A New York Times bestseller and “a passionate, urgent” (The New Yorker) examination of the growing inequality gap from the bestselling author of Bowling Alone: why fewer Americans today have the opportunity for upward mobility.Central to the very idea of America is the principle that we are a nation of opportunity. But over the last quarter century we have seen a disturbing “opportunity gap” emerge. We Americans have always believed that those who have talent and try hard will succeed, but this central tenet of the American Dream seems no longer true or at the least, much less true than it was.In Our Kids, Robert Putnam offers a personal and authoritative look at this new American crisis, beginning with the example of his high school class of 1959 in Port Clinton, Ohio. The vast majority of those students went on to lives better than those of their parents. But their children and grandchildren have faced diminishing prospects. Putnam tells the tale of lessening opportunity through poignant life stories of rich, middle class, and poor kids from cities and suburbs across the country, brilliantly blended with the latest social-science research.“A truly masterful volume” (Financial Times), Our Kids provides a disturbing account of the American dream that is “thoughtful and persuasive” (The Economist). Our Kids offers a rare combination of individual testimony and rigorous evidence: “No one can finish this book and feel complacent about equal opportunity” (The New York Times Book Review).
First published in 1999, American Higher Education in the Twenty-First Century offered a comprehensive introduction to the central issues facing American colleges and universities. This thoroughly revised edition brings the classic volume up to date. The contributors have rewritten every chapter to address major changes in higher education, including the rise of organized social movements, the problem of income inequality and stratification, and the growth of for-profit and distance education. Three new chapters cover information technology, community colleges, and teaching and learning.This edition seeks to capture several crucial dynamics in the nexus of higher education and society. Placing higher education within its social and political contexts, the contributors discuss finance, federal and state governance, faculty, students, curriculum, and academic leadership. They also grapple with growing concerns about the future of the academy and reflect more deeply on the racial, ethnic, and socioeconomic diversity within higher education.No other book covers such wide-ranging issues under the broader theme of higher education’s relationship to society. Highly acclaimed and incorporating cutting-edge research, American Higher Education in the Twenty-First Century is now more useful and engaging than ever.Contributors: Michael N. Bastedo, Philip G. Altbach, Patricia J. Gumport, Benjamin Baez, Peter Riley Bahr, Joy Blanchard, Corbin M. Campbell, Melanie E. Corrigan, Peter D. Eckel, Roger L. Geiger, Lawrence E. Gladieux, Sara Goldrick-Rab, Jillian Leigh Gross, D. Bruce Johnstone, Adrianna Kezar, Jacqueline E. King, Aims C. McGuinness, Jr., Michael Mumper, Anna Neumann, Robert M. O’Neil, Laura W. Perna, Gary Rhoades, Roman Ruiz, Lauren Schudde, Sheila Slaughter, Daryl G. Smith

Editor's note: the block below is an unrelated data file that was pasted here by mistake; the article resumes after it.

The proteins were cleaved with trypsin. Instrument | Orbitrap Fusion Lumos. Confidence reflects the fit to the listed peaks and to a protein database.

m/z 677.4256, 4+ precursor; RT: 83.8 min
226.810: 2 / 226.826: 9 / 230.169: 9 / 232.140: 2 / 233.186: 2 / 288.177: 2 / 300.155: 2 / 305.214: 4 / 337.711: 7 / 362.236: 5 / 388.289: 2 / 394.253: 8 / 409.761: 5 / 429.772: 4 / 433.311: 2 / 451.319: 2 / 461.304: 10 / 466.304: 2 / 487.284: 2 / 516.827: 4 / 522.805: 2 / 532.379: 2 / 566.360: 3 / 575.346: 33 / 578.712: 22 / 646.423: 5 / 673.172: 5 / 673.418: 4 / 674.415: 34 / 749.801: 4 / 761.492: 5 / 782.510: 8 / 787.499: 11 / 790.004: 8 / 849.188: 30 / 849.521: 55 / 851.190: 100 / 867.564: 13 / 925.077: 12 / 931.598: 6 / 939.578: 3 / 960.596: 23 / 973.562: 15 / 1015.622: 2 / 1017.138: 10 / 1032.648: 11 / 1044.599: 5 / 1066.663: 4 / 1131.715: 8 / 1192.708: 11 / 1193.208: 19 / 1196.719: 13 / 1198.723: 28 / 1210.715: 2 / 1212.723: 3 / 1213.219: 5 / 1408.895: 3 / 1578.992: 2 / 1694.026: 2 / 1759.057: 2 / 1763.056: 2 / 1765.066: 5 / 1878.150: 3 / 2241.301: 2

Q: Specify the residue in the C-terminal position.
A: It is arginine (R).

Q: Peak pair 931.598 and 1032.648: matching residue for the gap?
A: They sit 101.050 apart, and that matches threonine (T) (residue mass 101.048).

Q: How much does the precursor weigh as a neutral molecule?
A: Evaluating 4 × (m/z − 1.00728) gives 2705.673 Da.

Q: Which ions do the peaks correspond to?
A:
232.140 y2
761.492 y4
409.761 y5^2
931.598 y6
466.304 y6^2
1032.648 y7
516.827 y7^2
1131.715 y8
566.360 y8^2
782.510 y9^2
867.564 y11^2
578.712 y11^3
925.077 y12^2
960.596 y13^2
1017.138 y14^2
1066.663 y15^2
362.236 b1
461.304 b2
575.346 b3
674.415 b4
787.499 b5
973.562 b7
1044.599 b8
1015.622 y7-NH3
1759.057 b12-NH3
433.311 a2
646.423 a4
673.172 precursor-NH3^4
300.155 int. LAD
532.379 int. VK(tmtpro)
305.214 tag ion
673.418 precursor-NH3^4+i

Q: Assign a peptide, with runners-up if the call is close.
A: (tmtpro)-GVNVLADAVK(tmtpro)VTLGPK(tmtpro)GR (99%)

In the previous installment, Owen was faced with her haunting past, and with nowhere to run. Having let her guard down due to being with the handsome and protective Conquer, will she be able to get away unlike the last time? Or will the perpetrator strike again, ruining the progress Owen has made personally and romantically? If so, Owen will quickly realize that Conquer loves very hard, is extremely zealous when it comes to his La Bella.Now that Conquer has decided to go against the grain and make Owen his official girl, he is forced to deal with the many people that don't agree, and the not so squeaky clean past of his newfound love. To add insult to injury, enemies are still lurking within and outside of The Coterie, waiting on the right time to take the young and sharp-witted capo out. Will Conquer and Owen be able to stick together despite everything attempting to pull them apart? Or will the couple become defeated, realizing that their union was not only troubled from the start, but will continue to be taxing to the very end.